I'm just working through the Data Modelling part of my upcoming seminar, and I'm at the point where I'm thinking about logical and physical modelling within Warehouse Builder 10.2. Warehouse builder seems to mix up the concepts of logical and physical modeling, and therefore I thought it worthwhile to work through what I'm thinking, and perhaps get some input from other OWB users.
Most people's understanding of logical and physical data warehouse data modeling goes along these lines:
- Your logical warehouse model consists of entities, relationships, keys, items (or columns) and so forth, is usually concerned with the normalized view of the warehouse (usually the staging or ODS layer), and is held in either spreadsheets or a tool such as Oracle Designer. You might also annotate your model with useful information ("metadata") and perhaps business rules, although this will usually go in the functional specification.
- You might also have a logical model of the dimensional part of your warehouse, which contains elements such as dimensions, hierarchies, levels, attributes, measures and so on. It is product-neutral and again might be stored in Excel or Designer.
- The physical model, usually automatically derived from the logical model, contains the same items, perhaps denormalized, but with physical attributes - datatype, index details, partitioning details, storage clauses and so on - added on. This will certainly cover both the normalized and dimensional views of the warehouse, and it may in fact be the first point at which dimensional objects are mentioned.
Now with warehouse builder, the physical and logic models of the warehouse appear to be, to my mind, mixed-up together. One way you could look at it would be that the logical model is what's in the OWB repository, whilst the physical model is the result of the logical model's deployment - but that doesn't give you a phyiscal model as such, just a logical model and the results of it's deployment.
In fact the model that's in the OWB repository contains both logical and physical elements. It contains metadata and business rules (a.k.a. "data rules") which could certainly be considered as part of the logical model, and OLAP constructs that are held at a level of abstraction above the physical implementation, to support the ability to deploy a dimension or cube to either relational or multi-dimensional storage. And yet, what the OWB repository looks most to me like is a model of the physical implementation of the warehouse with elements of the logical model thrown in, but to work it through it's probably worth walking through some examples of how objects are represented in the repository, to see if this idea holds water.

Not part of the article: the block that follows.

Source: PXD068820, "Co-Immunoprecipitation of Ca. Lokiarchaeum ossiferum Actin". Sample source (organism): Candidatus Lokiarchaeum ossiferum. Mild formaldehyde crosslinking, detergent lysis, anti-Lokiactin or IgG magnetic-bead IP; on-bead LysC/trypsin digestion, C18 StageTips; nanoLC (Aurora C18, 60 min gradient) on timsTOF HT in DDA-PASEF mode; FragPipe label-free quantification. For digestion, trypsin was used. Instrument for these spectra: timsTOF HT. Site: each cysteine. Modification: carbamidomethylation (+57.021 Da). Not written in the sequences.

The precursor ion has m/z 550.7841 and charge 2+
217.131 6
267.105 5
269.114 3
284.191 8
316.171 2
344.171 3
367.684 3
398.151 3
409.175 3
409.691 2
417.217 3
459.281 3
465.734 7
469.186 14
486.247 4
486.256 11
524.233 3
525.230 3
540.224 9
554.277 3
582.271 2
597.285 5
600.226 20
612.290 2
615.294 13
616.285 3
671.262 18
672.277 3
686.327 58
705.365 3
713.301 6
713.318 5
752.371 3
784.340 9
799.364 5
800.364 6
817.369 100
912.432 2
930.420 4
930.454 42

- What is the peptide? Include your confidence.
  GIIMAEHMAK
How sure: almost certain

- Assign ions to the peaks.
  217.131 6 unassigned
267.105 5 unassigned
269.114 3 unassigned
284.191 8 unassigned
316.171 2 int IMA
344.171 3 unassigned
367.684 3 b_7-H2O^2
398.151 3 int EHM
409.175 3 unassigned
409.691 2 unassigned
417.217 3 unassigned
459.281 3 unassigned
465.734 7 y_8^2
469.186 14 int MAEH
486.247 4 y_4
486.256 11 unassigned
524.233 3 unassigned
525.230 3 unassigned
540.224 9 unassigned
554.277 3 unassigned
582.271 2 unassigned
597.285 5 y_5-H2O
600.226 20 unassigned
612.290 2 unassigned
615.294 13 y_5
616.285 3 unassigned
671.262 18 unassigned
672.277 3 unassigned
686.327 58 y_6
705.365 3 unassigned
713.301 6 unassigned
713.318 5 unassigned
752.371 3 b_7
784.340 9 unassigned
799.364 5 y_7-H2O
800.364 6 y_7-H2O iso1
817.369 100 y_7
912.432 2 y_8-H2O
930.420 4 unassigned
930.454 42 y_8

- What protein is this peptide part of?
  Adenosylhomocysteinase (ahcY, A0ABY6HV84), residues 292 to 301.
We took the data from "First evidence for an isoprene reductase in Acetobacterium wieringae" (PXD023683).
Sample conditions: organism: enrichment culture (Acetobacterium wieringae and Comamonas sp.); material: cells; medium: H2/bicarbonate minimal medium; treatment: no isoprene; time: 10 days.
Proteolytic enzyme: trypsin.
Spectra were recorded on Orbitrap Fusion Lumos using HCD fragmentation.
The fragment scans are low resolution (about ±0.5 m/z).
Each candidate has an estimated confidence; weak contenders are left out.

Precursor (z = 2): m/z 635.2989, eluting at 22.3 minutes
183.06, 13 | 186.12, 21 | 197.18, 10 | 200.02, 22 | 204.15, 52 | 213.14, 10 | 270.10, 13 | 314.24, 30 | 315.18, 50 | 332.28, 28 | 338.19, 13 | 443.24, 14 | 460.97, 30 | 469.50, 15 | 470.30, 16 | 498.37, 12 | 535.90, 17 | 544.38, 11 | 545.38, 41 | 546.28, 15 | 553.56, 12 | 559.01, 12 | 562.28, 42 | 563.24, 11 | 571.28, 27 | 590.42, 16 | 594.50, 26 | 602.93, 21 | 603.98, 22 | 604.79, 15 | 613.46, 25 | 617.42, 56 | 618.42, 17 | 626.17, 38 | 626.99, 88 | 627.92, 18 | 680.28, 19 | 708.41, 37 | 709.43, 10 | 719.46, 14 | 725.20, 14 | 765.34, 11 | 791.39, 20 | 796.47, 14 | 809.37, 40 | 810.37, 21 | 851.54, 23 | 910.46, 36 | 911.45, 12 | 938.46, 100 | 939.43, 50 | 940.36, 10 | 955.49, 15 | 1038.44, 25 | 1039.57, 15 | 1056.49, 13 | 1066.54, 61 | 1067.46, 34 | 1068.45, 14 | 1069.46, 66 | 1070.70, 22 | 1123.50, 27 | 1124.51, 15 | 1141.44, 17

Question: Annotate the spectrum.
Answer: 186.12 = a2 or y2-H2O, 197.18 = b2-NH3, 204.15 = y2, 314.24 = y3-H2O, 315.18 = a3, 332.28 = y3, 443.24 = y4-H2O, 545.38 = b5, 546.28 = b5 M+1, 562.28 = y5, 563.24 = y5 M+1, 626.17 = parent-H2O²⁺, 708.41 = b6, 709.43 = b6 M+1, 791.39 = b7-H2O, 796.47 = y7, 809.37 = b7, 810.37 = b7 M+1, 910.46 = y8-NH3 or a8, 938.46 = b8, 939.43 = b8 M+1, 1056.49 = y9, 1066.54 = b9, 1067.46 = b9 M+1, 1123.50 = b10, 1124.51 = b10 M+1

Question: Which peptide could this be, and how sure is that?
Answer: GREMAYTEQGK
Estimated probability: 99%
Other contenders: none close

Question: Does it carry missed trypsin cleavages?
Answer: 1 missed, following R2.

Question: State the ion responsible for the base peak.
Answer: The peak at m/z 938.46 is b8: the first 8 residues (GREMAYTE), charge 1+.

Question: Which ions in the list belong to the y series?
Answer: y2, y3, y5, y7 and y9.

A first example is where the physical definition of objects in the OE schema are imported into a data source model. In this case, the objects from the OE schema appear in a data source module, and they're clearly a straight representation of the physical implementation of the objects, i.e. this is a physical database model.
There's no entities, relationships and so on. It's a straight physical model.
Now, say we do some data profiling on the OE schema, carry out some corrections and define some data rules. A data rule is a logical construct in Warehouse Builder that translates into a physical check constraint on the physical table, and some instructions to OWB to wrap up the table, whenever it is mapped to, in a construct that deals with rows that fail the data rule. So, our model now contains logical information - the data rule - together with the physical table design. It also contains functional information - a mapping to implement a correction based on this data rule - and some additional tables that the mapping will use when processing the correction.
Next, we define a dimension that takes it's data from the CUSTOMERS table. Some people would say that a dimension is a physical implementation of the logical object, Customer, whilst others would argue that the dimension object is a logical object in it's own right. When we come to create the customer dimension, it sits under the database node along with tables, cubes, external tables and sequences, which would suggest that it's a physical object that's held alongside the other physical objects in what must be the physical model of the warehouse.
And yet - when you view the dimension in the Data Object Editor, you can change the deployment type for the object from relational to multi-dimensional, which suggest that the object we're dealing with is a logical representation of the dimension, with the physical implementation being hidden away internally so as to present a unified approach to the developer. I can see why this has been done - to keep away from the developer the complexities of an OLAP deployment - but it does mean that OLAP objects in this model are logical representations, not physical (although you can specify details of the physical implementation, such as the AW name and tablespace within this logical model, once you've chosen a storage method).
So my conclusion is, that OWB is a physical database modeler, with certain details abstracted out (data rules, OLAP storage) to make life "easier" for the developer. It's not really a logical modeller, although you could consider the representation of the warehouse in the OWB repository as being the logical model, although I'm sure a user of Designer would disagree.
Does anyone else have any views on this, perhaps a different perspective? Add a comment if you have.